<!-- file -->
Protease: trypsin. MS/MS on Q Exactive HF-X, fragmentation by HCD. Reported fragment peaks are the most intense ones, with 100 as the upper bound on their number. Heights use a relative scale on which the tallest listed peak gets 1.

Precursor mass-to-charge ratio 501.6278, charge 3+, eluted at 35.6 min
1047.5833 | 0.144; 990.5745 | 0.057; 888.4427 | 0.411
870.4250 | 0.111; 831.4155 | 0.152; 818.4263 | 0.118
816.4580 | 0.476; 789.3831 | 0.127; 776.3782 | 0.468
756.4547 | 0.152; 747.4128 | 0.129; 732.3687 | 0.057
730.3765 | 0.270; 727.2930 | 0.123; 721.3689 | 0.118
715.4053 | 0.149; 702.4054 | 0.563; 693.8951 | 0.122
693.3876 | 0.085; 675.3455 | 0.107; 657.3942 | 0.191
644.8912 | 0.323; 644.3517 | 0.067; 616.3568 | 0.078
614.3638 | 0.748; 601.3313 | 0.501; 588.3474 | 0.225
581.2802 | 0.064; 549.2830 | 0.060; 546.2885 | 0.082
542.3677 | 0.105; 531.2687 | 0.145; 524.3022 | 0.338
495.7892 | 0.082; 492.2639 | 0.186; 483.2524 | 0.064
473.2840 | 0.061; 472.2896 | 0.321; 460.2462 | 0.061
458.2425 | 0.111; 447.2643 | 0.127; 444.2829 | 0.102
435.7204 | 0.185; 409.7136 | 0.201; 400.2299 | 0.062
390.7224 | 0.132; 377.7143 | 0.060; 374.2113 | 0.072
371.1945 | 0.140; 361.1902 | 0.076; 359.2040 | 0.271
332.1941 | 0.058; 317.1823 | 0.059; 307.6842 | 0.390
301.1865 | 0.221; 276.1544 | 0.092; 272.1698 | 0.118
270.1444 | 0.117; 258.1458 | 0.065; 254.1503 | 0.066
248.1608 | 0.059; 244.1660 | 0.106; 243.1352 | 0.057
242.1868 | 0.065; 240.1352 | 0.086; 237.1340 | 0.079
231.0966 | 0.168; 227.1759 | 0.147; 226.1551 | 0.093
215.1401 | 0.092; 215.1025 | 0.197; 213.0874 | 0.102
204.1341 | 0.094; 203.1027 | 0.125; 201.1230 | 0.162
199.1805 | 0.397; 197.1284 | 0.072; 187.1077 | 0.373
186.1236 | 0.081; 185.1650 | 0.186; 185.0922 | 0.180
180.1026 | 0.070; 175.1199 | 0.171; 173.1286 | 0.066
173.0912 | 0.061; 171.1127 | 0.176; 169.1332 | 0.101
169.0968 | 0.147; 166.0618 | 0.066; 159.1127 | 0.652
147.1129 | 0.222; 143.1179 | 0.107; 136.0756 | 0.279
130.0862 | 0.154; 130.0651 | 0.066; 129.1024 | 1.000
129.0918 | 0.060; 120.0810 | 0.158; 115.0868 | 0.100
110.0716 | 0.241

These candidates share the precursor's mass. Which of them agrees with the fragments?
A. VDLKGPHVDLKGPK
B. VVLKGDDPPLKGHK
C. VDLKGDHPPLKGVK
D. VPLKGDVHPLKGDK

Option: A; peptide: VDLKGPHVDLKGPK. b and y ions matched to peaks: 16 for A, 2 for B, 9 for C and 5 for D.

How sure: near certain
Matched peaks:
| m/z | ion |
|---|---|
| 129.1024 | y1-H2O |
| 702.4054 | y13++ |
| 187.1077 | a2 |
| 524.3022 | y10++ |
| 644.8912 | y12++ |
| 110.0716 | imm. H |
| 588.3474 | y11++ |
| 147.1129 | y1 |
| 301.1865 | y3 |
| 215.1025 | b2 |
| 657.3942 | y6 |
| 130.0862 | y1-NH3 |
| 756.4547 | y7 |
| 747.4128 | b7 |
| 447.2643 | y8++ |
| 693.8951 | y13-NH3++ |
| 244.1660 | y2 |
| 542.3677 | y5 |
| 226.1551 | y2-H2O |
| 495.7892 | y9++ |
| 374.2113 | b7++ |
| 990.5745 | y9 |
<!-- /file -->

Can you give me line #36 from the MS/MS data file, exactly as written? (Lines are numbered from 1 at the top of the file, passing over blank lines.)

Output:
110.0716 | 0.241